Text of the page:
Examining how dental educators can support efforts to improve access to oral health care for special needs and geriatric patients was a primary topic of discussion at the Association of Canadian Faculties of Dentistry (ACFD) Biennial Conference, held in June 2009. Presentations at this event, co-hosted by the University of Toronto (UofT) faculty of dentistry and the Schulich School of Medicine & Dentistry of the University of Western Ontario (UWO), made it clear that while there are some existing programs that educate dentists, raise awareness and provide treatment for these high-risk populations, far more work needs to be done.
Four speakers at the ACFD conference— Drs. Ross Anderson, Barry Waldman, Ronald Ettinger and Michael Sigal—are featured in this edition of JCDA. Each author addresses specific challenges facing the profession on the issue of access to care for persons with special needs.
Of particular significance to Canadian dentistry, Dr. Sigal notes that among the approximately 4.4 million persons with disabilities in Canada, dental care remains one of the most required health services yet it is also the hardest to find. He attributes this situation in part to a lack of educational training and to dentists’ preference for referring patients with disabilities to hospital clinics for care—a significant problem since most hospital clinics have extremely long waiting lists, especially for cases that require general anesthesia.
Dr. Sigal knows these challenges firsthand through his work at Mount Sinai Hospital in Toronto, where he helped establish a program that provides dental treatment for persons with disabilities and special needs. This clinic, the largest of its kind in Canada, has seen its patient population double in the last decade, a clear indication that there is a need for more oral care services for this group.
Schulich Dentistry and the UofT dental faculty are committed to increasing the availability and accessibility of oral health care for persons with special needs. Both faculties intend to support initiatives that provide these patients with a dental home.
To find successful models to emulate, we can look to how dentistry has worked with the Ontario government in finding ways to provide care for low-income families. In 2009, the government expanded its dental program for children in need to include youths up to age 18 while also allotting increased funds toward prevention and treatment services for some low-income families, delivered through its public health units.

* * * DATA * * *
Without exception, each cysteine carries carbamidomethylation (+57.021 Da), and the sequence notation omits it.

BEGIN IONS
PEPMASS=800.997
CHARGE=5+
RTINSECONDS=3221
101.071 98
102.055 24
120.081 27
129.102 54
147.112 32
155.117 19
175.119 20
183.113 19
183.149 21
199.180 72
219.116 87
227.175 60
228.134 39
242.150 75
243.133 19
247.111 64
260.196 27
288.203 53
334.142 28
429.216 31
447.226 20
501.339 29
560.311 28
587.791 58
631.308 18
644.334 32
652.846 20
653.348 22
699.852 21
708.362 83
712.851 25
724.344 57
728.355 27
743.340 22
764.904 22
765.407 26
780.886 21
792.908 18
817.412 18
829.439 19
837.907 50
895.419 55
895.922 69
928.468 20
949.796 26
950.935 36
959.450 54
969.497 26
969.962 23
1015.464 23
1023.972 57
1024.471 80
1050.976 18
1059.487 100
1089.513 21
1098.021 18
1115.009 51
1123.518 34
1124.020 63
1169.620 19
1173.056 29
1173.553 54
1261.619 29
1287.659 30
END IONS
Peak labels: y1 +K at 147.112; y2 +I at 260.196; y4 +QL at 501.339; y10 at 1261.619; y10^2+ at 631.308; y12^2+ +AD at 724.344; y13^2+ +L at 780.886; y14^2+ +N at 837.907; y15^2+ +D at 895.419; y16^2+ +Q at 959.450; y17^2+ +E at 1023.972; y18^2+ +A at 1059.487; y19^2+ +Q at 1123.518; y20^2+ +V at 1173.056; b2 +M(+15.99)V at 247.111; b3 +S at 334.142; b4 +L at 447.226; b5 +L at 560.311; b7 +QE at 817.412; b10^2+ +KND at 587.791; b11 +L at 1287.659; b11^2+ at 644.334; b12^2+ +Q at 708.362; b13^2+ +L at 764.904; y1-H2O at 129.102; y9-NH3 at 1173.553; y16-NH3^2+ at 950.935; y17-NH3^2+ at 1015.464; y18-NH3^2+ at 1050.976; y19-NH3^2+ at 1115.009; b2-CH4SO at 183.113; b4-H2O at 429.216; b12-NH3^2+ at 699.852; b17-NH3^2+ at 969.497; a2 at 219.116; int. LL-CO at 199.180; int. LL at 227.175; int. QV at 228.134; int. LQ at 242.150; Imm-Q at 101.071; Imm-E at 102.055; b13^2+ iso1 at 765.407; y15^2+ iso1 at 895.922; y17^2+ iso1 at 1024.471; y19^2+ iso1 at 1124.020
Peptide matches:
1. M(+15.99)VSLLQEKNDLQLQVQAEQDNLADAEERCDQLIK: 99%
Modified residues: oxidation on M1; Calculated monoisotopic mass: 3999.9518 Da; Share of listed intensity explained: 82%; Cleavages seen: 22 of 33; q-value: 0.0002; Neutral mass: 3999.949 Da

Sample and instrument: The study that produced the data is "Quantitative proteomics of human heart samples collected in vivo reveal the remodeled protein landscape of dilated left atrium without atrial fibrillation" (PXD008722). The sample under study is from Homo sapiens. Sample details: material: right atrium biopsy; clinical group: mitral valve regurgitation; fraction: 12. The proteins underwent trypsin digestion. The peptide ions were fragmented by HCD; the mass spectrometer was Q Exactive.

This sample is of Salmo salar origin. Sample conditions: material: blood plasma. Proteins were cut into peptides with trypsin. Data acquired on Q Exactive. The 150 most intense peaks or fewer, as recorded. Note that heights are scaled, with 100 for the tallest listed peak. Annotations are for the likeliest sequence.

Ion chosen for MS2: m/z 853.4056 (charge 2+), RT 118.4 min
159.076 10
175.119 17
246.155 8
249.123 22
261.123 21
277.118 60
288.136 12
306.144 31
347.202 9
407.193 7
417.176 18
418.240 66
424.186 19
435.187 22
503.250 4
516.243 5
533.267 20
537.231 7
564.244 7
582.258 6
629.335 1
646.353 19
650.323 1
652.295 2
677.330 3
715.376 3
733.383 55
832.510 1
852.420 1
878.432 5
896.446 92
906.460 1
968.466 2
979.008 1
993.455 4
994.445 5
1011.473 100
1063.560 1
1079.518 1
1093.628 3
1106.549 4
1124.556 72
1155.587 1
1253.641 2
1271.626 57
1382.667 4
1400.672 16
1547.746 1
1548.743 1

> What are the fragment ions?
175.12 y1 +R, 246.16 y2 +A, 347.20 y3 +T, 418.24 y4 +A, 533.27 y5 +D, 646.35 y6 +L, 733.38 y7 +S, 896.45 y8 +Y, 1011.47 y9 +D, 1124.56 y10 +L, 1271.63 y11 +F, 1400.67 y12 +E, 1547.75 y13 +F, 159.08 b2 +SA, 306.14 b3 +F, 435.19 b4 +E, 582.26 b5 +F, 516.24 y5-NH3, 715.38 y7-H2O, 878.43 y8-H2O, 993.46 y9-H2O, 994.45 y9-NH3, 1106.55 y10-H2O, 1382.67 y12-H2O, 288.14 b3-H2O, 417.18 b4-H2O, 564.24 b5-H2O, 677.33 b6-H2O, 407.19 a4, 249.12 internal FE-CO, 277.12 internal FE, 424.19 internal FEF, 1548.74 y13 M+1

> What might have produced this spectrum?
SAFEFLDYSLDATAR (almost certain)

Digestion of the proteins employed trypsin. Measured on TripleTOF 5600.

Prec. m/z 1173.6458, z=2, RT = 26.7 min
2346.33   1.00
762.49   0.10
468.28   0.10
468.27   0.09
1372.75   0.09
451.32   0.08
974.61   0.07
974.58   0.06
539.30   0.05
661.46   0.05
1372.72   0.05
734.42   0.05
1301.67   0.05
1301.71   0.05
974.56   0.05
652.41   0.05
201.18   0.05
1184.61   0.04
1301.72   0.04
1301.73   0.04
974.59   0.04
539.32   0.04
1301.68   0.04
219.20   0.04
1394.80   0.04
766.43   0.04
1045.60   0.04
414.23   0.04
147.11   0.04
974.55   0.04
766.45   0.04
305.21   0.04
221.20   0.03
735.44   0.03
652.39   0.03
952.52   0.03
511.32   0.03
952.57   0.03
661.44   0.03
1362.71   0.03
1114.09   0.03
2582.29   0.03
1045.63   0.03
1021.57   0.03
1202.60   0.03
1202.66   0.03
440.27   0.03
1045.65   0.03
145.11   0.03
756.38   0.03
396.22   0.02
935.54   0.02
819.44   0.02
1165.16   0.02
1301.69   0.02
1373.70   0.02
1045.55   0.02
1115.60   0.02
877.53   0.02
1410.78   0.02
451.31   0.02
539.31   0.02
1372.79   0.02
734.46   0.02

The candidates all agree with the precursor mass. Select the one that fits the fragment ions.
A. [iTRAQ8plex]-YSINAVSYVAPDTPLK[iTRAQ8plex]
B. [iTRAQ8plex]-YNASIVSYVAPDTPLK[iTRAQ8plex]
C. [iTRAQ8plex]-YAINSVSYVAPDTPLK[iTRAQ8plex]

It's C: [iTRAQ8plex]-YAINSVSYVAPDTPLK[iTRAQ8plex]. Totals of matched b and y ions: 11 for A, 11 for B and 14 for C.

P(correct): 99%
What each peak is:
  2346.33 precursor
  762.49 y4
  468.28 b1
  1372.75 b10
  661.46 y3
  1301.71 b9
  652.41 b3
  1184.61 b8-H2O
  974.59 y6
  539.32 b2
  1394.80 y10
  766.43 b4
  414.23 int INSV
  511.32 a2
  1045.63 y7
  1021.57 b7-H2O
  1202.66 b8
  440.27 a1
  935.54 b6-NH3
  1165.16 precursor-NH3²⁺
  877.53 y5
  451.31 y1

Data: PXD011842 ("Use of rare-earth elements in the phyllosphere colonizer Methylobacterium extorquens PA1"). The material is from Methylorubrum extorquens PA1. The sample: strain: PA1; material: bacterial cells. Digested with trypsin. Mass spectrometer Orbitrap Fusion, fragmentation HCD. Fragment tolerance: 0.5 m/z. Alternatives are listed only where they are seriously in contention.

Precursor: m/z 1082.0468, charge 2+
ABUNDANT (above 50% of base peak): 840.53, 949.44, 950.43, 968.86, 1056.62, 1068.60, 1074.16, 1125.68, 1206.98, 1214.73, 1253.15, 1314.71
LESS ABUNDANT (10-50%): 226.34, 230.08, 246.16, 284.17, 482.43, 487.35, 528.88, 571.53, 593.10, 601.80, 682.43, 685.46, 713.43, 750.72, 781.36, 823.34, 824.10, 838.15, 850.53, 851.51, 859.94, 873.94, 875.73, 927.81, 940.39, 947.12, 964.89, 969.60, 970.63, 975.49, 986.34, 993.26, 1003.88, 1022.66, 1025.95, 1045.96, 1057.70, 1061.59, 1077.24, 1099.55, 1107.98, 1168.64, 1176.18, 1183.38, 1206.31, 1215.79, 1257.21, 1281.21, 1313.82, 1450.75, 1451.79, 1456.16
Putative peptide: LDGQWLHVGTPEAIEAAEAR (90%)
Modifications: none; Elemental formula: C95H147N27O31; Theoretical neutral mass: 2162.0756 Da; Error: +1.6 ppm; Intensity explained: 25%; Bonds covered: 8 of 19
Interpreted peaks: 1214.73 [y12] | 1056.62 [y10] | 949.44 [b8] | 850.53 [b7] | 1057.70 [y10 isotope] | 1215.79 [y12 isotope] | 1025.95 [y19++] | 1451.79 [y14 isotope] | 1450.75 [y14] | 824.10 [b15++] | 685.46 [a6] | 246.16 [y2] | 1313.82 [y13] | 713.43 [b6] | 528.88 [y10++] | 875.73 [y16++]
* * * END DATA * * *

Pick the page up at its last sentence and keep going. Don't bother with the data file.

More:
Provincial funding also helped UofT establish a Pediatric Surgicentre in 2008, to provide oral care to children requiring general anesthesia. The centre’s one active unit was quickly booked to capacity, and despite still having wait times, it has relieved some of the pressure from local hospital operating rooms. Schulich Dentistry is hoping to establish a comparable centre that would serve the UWO community.
We believe Canadian dental schools can rise to the challenge of finding new ways to provide oral health care for vulnerable populations. A great example of dental students mobilizing in this area is the Oral Health Total Health program— a student-run, non-profit organization established by UofT dental students with a mission to increase advocacy and education efforts in treating people with special needs. An Oral Health, Total Health chapter was recently established at Schulich Dentistry and the students’ hope to expand the program to every Canadian dental school.
Although the oral health care requirements of special needs patients are being addressed, more work needs to be done to meet comprehensive standards of care. We hope that all Canadian dental schools can increase their efforts to fill the gaps in service for high-risk populations. The ACFD is embarking on a 5-year strategic plan designed to increase collaboration between the 10 dental schools in Canada, and providing access to oral health care is one of the strategic priorities. We invite CDA, provincial dental associations and individual dentists to become partners in these collaborative efforts.